Bush is pro-life; his aim, in his words, is to "promote a culture of life."

Education

In January of 2002, Bush signed the No Child Left Behind Act, which targets supporting early learning, measures student performance, gives options over failing schools, and ensures more resources for schools. Critics (including Senator Kerry and the National Education Association) say schools were not given the resources to help meet new standards, although the House Committee on Education and the Workforce said in June, 2003 that in three years under the Bush administration the Education Department's overall funding would have increased by $13.2 billion [27] (http://edworkforce.house.gov/press/press108/06jun/edspending062003.htm). Some state governments are refusing to implement provisions of the act as long as they are not adequately funded.[28] (http://www.washingtonpost.com/wp-dyn/articles/A52720-2004Feb18.html) In January of 2005, USA Today reported that the United States Department of Education had paid $240,000 to conservative political commentator Armstrong Williams "to promote the law on his nationally syndicated television show and to urge other black journalists to do the same." [29] (http://www.usatoday.com/news/washington/2005-01-06-williams-whitehouse_x.htm) Williams did not disclose the payments.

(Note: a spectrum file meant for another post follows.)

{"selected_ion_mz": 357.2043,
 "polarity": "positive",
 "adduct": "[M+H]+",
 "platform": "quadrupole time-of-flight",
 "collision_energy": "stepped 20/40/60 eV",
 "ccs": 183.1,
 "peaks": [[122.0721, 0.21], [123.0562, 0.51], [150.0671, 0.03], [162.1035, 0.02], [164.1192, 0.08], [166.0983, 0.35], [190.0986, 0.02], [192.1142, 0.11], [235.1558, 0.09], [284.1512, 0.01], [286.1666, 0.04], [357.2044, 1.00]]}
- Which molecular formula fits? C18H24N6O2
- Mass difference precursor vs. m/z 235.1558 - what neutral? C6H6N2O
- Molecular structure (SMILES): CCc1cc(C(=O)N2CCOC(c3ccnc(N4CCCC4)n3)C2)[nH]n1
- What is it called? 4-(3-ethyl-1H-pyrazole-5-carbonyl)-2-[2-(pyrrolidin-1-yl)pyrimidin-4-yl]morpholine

Science